Counting people can tell someone a lot about a business, especially when it comes to marketing and customer service. At the very basic level, you can assume that a store with a high or steady level of foot traffic must be doing something right: its advertising draws people in, shoppers know they can find what they are looking for, or the staff is knowledgeable and friendly.
Understanding why people continue to shop at a store comes back to counting people. You can ask customers to fill out surveys, but chances are that they won’t or you’ll only hear from someone when they have a bad experience. Counting people provides a larger view of the “how and why” customers choose where they shop.
Conversion rates and why they matter
Knowing your traffic counts can help you realize your store’s potential by calculating the store’s conversion rate. The conversion rate is the number of people who come into the store and buy something vs. the people who leave empty handed. These rates can be calculated by month, day, shift or hours so you can focus your efforts on the times that need more attention to raise the rate.
Counting people gives you the data you need to determine the conversion rate. For example, if your holiday spending is down but the foot traffic is the same, can it be correlated with a decrease in the marketing budget for that time of year? If so, restoring the marketing dollars to previous levels could help boost sales numbers.
Conversion rates can also tell you if your store is a target for showroomers. If you have a spike in the number of people coming to the store but not buying anything, it’s possible that people are coming to your store to see merchandise in person and then buying it online for less. If this is the case, you’re losing business and you need to act fast. Retailers that are the victims of showrooming have been implementing a more omni-channel type of approach. This offers consumers the opportunity to buy items online and pick up in-store, adding the ability to see if the item is in-stock before heading to there in person.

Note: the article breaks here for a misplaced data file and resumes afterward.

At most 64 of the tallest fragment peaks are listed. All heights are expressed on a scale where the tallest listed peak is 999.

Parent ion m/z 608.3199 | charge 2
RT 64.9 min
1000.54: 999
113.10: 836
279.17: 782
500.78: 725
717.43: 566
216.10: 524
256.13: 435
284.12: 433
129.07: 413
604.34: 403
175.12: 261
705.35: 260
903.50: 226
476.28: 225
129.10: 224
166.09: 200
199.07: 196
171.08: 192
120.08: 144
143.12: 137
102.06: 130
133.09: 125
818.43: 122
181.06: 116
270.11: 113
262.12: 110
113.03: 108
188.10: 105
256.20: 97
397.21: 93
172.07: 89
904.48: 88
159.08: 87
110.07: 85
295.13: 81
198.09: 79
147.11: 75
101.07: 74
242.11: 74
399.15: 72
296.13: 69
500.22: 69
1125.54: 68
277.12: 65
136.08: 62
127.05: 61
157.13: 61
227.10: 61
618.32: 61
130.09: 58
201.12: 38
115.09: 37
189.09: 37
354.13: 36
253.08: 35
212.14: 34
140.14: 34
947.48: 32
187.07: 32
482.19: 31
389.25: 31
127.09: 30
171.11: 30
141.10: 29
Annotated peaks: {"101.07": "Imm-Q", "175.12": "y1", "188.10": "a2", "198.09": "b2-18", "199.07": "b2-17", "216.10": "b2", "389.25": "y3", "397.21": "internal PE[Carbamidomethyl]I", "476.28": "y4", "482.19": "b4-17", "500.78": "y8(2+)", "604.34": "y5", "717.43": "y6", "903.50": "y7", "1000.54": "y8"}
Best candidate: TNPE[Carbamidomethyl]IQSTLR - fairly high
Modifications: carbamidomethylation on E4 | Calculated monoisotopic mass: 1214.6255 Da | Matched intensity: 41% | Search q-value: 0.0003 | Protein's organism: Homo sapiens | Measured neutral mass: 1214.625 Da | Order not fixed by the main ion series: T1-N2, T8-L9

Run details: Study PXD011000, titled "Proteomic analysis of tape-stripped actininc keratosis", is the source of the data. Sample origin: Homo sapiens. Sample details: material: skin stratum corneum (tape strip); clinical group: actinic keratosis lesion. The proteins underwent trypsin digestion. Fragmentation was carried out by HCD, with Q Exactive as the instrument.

Where can I find…
Traffic counters aren’t just for entrances and exits. Counting people in different areas of the store can give you important feedback about a store’s layout. Customer counters can give retailers insight into where the busier areas or departments are, what areas are overcrowded and what places could benefit from more staff. A traffic counter at the checkout can alert management when more staff should be sent to the front end. Traffic counters at fitting rooms can also help these areas work more effectively, provide a higher level of customer service and reduce the opportunity for theft.
Test new ideas
A retailer can use its traffic counts to determine which products or promotions are working best, as well as how products and promotions should be featured in the future. Customer counters can also help retailers optimize their stock levels for certain parts of the year.